Yousuf Mollah, mentally ill, killed by LAPD
On July 27 in Los Angeles, police responded to a complaint that Yousuf Mollah, a Bangladeshi with a long history of serious mental problems was exposing himself in the street outside his apartment.
Police arrived at his house at 6:30. They said Yousuf came to the door with a large knife and officer Alma Andrade ordered him to drop it. He didn’t and instead lunged at her. She shot him once in the abdomen. That is the police account. Eyewitnesses said he didn’t have a knife.
He crawled back into his apartment. The police waited 3 hours to call a SWAT team. Yousef’s brother was there by 8 pm. They told him nothing about what was happening. One would think the police might ask the brother to help negotiate to get Yousuf out, but no, they never asked. Also, no medical help was ever called.
At 9:30 pm the SWAT team fired tear gas into the apartment, and at 10 pm they stormed in and found Yousuf had bled to death.
Yousuf, as mentioned, had serious mental problems. His family had tried at least 30 times to get him help. Under California law, you can be held for 72 hours to assess your mental health. He had been held many such times, but no facility could ever be found to house him. There’s been so many budget cutbacks that many of these facilities have been forced to close.
A team from the highly regarded LAPD police psychiatric unit had been to his home the Wednesday before the shooting. They said he wasn’t sick enough, thus they could do nothing. At least one hospital turned him down because he didn’t have insurance.
As a personal note, someone close to me, a diagnosed bipolar, stopped taking her meds and ended up mentally unbalanced and homeless. The State of Connecticut put her on a 72 hour hold and found a facility for her. Now, a few years later, she’s healthy, fine, and back on her meds. Had no facility been available, she would still be homeless and not on this planet. We need these facilities.
The South Asian and Bangladeshi community in LA has been outraged by the killing of Yousuf. Why did police not call the paramedics? Why did they wait so long to call the SWAT team? Why didn’t they let Yousuf’s brother try to mediate? Most important, was the use of force justified? They’ve started organizing, and last week South Asians, many of whom have never been to a demonstration, held a rally protesting the shooting.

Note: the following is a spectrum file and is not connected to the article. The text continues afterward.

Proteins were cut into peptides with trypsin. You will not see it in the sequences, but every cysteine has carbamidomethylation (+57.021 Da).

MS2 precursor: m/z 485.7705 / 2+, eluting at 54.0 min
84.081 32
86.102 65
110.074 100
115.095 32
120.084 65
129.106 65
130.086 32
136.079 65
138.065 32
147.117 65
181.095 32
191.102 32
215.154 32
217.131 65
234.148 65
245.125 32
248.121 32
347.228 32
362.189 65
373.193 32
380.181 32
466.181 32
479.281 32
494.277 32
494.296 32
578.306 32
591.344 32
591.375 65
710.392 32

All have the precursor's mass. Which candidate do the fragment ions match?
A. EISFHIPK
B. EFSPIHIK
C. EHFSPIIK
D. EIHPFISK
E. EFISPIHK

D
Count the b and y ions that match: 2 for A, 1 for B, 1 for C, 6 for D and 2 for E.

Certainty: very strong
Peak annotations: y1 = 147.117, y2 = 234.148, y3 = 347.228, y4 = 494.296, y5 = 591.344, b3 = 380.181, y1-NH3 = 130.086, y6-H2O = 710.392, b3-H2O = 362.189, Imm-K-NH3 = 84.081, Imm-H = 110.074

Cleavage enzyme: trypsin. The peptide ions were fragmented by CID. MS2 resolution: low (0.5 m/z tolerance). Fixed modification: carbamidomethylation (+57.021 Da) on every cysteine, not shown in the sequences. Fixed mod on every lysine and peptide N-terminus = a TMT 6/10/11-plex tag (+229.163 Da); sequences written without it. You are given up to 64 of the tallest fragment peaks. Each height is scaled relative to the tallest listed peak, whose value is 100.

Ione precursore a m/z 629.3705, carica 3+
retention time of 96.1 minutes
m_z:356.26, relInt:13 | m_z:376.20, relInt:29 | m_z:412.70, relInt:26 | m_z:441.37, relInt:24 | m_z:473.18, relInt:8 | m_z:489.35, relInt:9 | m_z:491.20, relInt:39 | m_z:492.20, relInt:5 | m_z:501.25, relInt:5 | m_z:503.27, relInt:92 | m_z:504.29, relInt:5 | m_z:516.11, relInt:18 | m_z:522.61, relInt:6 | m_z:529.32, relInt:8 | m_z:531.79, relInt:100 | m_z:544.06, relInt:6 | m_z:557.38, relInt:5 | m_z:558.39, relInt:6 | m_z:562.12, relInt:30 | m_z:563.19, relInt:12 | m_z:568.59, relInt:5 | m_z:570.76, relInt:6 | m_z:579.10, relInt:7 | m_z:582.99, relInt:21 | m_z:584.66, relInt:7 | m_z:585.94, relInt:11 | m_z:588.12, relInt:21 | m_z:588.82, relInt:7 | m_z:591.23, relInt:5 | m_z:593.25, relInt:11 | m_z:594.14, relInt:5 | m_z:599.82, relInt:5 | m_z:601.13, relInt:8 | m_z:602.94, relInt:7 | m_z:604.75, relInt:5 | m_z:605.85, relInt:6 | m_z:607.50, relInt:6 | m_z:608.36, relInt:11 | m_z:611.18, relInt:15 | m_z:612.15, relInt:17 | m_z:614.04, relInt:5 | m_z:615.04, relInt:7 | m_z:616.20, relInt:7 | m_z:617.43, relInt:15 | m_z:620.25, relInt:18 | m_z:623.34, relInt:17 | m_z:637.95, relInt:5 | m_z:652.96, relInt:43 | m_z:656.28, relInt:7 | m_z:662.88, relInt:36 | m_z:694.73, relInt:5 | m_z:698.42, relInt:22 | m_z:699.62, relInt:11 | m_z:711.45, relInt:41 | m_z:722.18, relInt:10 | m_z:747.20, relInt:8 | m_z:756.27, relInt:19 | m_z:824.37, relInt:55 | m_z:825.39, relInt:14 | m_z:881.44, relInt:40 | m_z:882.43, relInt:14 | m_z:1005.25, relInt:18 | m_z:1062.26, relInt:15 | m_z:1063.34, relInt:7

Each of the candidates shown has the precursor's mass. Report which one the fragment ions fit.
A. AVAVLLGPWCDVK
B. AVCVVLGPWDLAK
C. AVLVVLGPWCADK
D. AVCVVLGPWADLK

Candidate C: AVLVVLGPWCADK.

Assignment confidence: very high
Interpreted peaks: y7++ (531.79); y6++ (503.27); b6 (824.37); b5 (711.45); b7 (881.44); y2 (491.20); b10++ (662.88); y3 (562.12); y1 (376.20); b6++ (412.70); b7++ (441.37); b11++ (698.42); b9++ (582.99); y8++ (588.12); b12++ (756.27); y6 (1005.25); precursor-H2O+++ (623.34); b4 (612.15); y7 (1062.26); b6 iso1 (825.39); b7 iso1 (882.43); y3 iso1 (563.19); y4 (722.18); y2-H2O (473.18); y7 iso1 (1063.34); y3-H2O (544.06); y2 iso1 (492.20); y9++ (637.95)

They want an investigation into the shooting. For several weeks the police refused to meet with South Asian community leaders. Now, after the protest, LAPD has agreed to a meeting, but have said they will not answer any of their questions about the shooting. I believe this is called “stonewalling”.
There were three other such shootings that week in LA. Kripa Upadhyay, Program Co-ordinator of the Anti-Violence Unit of South Asian Network, called police repeatedly trying to set up the meeting. During one phone call the LAPD spokesperson said, “We have so many cases like this, I don’t know which one you’re referring to.”
There’s something seriously wrong when police have shot so many people they can’t keep track of them…
Kripa also said that — thanks to post 9/11 hysteria — 13,000 immigrants are currently in custody and waiting to be deported back to their homelands. Many of them are “guilty” of technical offenses like not registering a change of address in time – hardly a sign they could be terrorists. And more than a few have fled to Canada to avoid being rounded up in the US and deported.
That’s right, people are now fleeing the U.S. to avoid persecution — unjust heavy-handed persecution that targets them because they are Muslim or because of their country of origin.
And Yousuf Mollah bled to death alone in his apartment.